Phil Busey, CEO and founder of Delaware Resource Group located in Oklahoma City, leads a company that provides critical training and logistics services for thousands of men and women around the world.
DRG is a preeminent, Native American-owned global aerospace defense contractor that provides critical training and logistics services, supporting many of our nation’s most advanced military programs and aircraft.
When COVID started, DRG was deemed a mission-critical essential business by the Department of Defense. That meant that the company needed to operate as close to normal as possible. Following CDC and guidelines for health and safety, DRG has implemented strict and comprehensive COVID protocols.
Posting the question, “after this pandemic, then what?” my expectation was that Phil’s response would be about supply chains, disrupted decision-making or procurement slowdowns, and to an extent it was, these matters all are part of business challenges during and after COVID but that quickly evolved to a discussion of the human considerations.
“I don’t see any overarching planning in place from elected officials for what happens when people wake up and realize that the economic impacts of this pandemic are going to be long-term for industries that may not recover for two years and people who will not recover their employment,” said Busey.
“For example, airlines have and are in the process of laying off tens of thousands,” he said. “The supply chain for large equipment manufacturers has been decimated. Without airplanes being built, the small companies in those supply chains are facing serious cash flow problems and employees are being furloughed and laid off. The issue is, what do we do now to prepare for recovery down the road so we don’t fall off the cliff again? We are in a reactive mode; we need to be more in a proactive mode.”
That proactive approach, Busey says, starts with focusing on people, especially as it seems likely that huge segments of employed people will continue to work remotely at least part of the time.
“There is a risk of over-simplifying the solution of working virtually,” he said. “There is a lot of discussion, and I’ve been surprised in talking with CEOs of companies we work with and other companies. There is a common thread developing. There has been a focus on the work product with a satisfactory answer to performance.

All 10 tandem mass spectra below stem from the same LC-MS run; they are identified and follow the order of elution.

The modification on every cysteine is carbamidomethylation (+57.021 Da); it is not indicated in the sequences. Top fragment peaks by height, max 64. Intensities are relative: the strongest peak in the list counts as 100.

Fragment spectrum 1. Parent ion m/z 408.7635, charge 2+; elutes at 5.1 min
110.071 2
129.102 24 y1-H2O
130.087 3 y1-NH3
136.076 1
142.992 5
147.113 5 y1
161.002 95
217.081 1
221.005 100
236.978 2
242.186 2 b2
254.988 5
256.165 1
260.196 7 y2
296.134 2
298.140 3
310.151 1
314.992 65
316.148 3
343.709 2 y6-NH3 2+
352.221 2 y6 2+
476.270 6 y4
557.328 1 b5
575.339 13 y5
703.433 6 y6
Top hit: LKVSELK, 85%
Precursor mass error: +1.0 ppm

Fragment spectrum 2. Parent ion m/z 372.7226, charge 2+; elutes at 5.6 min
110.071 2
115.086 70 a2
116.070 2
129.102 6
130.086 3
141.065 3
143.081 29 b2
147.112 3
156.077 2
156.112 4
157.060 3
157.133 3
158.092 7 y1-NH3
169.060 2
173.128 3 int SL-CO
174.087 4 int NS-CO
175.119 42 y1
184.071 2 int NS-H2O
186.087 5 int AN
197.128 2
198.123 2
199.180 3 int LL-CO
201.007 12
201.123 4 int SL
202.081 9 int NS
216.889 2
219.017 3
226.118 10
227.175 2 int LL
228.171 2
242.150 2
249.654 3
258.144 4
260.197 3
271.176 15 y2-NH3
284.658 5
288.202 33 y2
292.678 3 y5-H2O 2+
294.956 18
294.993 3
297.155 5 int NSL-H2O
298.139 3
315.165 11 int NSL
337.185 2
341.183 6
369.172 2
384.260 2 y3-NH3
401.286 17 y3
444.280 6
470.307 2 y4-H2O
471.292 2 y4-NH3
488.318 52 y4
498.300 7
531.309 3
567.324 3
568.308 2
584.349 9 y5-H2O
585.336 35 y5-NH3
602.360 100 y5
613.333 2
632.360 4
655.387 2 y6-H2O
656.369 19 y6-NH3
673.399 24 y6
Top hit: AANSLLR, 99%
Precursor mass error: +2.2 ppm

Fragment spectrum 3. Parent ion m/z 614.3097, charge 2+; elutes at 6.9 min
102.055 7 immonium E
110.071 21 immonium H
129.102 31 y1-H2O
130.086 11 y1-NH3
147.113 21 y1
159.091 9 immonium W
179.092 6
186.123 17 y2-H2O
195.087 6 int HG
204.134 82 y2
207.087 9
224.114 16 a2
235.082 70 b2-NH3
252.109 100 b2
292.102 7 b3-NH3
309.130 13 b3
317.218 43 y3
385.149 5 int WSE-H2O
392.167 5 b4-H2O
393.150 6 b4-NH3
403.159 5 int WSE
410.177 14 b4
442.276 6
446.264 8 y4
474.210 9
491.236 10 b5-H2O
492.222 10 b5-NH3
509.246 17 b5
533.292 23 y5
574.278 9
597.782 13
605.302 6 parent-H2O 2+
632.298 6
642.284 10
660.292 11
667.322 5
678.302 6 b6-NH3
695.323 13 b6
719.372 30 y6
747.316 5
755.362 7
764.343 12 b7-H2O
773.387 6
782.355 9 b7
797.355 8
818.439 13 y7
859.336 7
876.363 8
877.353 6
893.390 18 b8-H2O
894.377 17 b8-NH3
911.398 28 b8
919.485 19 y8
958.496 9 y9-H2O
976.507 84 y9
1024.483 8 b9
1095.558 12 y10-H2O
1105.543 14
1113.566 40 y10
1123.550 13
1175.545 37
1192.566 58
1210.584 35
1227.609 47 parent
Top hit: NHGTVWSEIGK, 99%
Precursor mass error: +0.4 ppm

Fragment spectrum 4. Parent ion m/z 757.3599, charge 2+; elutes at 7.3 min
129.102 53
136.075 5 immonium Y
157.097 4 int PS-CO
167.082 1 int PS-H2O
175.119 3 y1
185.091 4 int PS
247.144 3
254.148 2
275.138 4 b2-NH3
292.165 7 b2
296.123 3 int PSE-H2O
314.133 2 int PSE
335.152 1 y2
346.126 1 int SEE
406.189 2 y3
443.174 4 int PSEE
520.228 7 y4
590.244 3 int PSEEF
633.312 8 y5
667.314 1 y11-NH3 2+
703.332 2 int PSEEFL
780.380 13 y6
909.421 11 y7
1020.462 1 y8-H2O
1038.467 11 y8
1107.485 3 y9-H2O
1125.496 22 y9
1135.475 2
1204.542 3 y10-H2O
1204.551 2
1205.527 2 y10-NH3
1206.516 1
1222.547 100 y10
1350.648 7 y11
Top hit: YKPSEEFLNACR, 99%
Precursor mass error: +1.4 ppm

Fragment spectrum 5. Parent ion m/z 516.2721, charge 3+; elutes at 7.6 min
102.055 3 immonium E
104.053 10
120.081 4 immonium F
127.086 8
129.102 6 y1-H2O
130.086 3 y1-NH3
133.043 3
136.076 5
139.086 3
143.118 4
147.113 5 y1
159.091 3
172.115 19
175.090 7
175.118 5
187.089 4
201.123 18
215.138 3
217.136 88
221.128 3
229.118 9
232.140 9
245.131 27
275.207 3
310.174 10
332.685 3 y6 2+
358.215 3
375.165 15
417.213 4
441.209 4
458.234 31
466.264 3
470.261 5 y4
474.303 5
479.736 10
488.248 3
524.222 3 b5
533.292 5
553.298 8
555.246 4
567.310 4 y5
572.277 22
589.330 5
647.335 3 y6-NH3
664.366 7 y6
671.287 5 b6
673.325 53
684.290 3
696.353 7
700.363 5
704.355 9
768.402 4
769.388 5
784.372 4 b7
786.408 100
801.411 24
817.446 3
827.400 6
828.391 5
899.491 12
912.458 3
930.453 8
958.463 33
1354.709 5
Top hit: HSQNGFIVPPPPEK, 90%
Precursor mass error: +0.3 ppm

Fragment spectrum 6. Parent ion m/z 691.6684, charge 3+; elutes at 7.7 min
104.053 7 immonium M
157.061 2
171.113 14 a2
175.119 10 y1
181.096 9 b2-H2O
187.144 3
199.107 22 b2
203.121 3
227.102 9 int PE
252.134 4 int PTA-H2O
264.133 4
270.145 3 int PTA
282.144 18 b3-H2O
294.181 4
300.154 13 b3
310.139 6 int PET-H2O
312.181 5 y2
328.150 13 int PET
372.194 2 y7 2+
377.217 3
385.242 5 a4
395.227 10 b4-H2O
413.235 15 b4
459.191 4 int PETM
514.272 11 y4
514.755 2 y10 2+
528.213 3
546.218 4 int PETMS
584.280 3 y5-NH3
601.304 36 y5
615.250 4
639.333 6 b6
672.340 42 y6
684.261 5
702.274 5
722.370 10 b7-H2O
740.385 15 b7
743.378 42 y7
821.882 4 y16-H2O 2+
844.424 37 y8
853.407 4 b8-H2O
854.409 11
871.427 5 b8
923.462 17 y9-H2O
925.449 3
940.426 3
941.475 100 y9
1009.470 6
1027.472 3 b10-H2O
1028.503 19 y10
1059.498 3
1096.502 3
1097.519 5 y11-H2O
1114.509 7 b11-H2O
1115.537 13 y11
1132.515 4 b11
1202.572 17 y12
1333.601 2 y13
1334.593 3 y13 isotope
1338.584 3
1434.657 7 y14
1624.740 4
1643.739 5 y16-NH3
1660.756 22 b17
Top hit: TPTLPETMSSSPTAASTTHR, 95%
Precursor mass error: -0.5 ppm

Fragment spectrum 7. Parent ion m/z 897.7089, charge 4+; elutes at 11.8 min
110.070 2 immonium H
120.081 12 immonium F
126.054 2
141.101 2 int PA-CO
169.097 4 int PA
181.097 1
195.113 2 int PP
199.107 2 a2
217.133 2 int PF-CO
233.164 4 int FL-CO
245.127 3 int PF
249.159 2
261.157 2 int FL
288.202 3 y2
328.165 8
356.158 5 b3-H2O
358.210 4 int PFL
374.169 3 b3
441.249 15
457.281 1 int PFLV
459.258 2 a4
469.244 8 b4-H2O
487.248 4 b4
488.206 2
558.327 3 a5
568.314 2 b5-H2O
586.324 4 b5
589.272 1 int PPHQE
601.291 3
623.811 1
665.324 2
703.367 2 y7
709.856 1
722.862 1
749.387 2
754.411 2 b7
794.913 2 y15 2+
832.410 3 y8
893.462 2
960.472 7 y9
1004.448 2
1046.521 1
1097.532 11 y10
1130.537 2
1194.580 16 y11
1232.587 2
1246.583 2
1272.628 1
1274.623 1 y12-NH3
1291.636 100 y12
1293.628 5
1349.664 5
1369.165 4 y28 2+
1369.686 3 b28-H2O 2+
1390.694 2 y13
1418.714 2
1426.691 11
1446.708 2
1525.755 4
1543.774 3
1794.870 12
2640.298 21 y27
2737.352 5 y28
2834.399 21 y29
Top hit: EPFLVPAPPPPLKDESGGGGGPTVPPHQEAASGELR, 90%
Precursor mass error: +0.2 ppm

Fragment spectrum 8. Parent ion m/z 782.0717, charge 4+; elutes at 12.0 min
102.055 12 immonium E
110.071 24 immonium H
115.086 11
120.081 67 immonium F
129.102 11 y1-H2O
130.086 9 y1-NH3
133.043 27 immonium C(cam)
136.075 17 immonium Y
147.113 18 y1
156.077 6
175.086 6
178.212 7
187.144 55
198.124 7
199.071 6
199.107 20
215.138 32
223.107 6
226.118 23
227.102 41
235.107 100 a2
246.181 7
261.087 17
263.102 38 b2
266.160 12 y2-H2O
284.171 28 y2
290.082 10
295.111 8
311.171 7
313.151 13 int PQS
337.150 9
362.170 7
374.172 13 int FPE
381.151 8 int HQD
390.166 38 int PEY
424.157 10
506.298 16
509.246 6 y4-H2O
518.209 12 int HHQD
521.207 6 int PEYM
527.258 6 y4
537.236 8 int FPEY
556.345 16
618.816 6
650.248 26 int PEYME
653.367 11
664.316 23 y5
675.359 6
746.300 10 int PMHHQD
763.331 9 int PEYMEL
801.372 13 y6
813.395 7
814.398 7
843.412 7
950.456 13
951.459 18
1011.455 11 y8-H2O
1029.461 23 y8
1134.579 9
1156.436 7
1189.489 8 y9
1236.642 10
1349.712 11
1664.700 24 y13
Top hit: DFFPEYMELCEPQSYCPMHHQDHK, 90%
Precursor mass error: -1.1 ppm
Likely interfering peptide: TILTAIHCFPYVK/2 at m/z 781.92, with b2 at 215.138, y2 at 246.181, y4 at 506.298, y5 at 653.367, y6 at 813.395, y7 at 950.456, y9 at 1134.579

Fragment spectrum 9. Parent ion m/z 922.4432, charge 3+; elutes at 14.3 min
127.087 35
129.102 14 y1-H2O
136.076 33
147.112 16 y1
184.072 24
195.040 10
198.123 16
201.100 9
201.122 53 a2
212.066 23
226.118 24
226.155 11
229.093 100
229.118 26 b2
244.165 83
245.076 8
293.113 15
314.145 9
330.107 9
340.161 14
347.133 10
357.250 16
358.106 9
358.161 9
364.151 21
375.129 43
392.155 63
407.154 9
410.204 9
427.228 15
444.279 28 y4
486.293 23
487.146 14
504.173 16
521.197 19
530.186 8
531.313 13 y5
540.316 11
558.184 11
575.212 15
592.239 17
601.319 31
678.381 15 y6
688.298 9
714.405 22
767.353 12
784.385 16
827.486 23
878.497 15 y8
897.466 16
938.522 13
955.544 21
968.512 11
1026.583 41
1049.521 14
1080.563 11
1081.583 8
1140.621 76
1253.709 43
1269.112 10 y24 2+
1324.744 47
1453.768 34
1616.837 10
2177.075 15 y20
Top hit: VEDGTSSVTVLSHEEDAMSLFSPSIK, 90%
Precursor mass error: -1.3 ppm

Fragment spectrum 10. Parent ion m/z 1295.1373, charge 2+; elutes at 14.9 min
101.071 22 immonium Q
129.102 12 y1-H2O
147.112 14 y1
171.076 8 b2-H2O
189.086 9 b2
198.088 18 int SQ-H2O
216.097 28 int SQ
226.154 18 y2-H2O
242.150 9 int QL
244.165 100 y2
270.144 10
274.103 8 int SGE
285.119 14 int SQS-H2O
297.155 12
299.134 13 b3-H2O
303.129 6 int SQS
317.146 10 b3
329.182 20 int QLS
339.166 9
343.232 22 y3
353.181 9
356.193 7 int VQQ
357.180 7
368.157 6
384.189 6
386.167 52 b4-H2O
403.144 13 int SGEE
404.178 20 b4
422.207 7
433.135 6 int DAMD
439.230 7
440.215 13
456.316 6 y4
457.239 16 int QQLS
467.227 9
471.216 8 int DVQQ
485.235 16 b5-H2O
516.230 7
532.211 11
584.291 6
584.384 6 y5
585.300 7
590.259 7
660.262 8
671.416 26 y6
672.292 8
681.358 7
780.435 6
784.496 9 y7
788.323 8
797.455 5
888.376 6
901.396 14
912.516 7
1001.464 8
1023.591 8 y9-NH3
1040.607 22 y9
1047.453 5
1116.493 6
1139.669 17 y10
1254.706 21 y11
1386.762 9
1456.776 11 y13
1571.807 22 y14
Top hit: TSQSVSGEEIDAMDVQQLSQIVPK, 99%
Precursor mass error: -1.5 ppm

“But relationships are different. How do we keep people working at home engaged in the company culture? How do we determine that they are okay and enthusiastic about doing the work when they are at home isolated? How do we constantly work at maintaining the team when people can’t socialize? You can’t take the human element and put it into a Zoom.”
After six months of this pandemic, as Zoom meetings have become the norm, many of us in business understand exactly what Phil is talking about.
“Without face-to-face relationships,” he said, “these are uncharted waters. Businesses have to work to maintain a culture connection so that the person working feels connected and understands the mission and vision of the company.
“One agency we have worked with created ‘wingmen.’” (In Air Force parlance, a wingman is a pilot who supports another in a potentially dangerous flying engagement.)
“The idea is that the wingman contacts another person daily or every other day,” Busey said. “To see how they are doing and to create more of a relationship. In our business, we are service providers. We consider the whole picture, not just the bottom line. It all boils down to relationships, about people’s lives, their families, and how they are feeling about their work.”
As we Oklahomans pick up and move forward through the continued uncertainty of a health and economic crisis not likely to end soon, let us each look for ways to serve as a “wing person” to someone else.
Scott Meacham is president and CEO of i2E Inc., a nonprofit corporation that mentors many of the state’s technology-based startup companies. i2E receives state support from the Oklahoma Center for the Advancement of Science and Technology and is an integral part of Oklahoma’s Innovation Model. Contact Meacham at [email protected]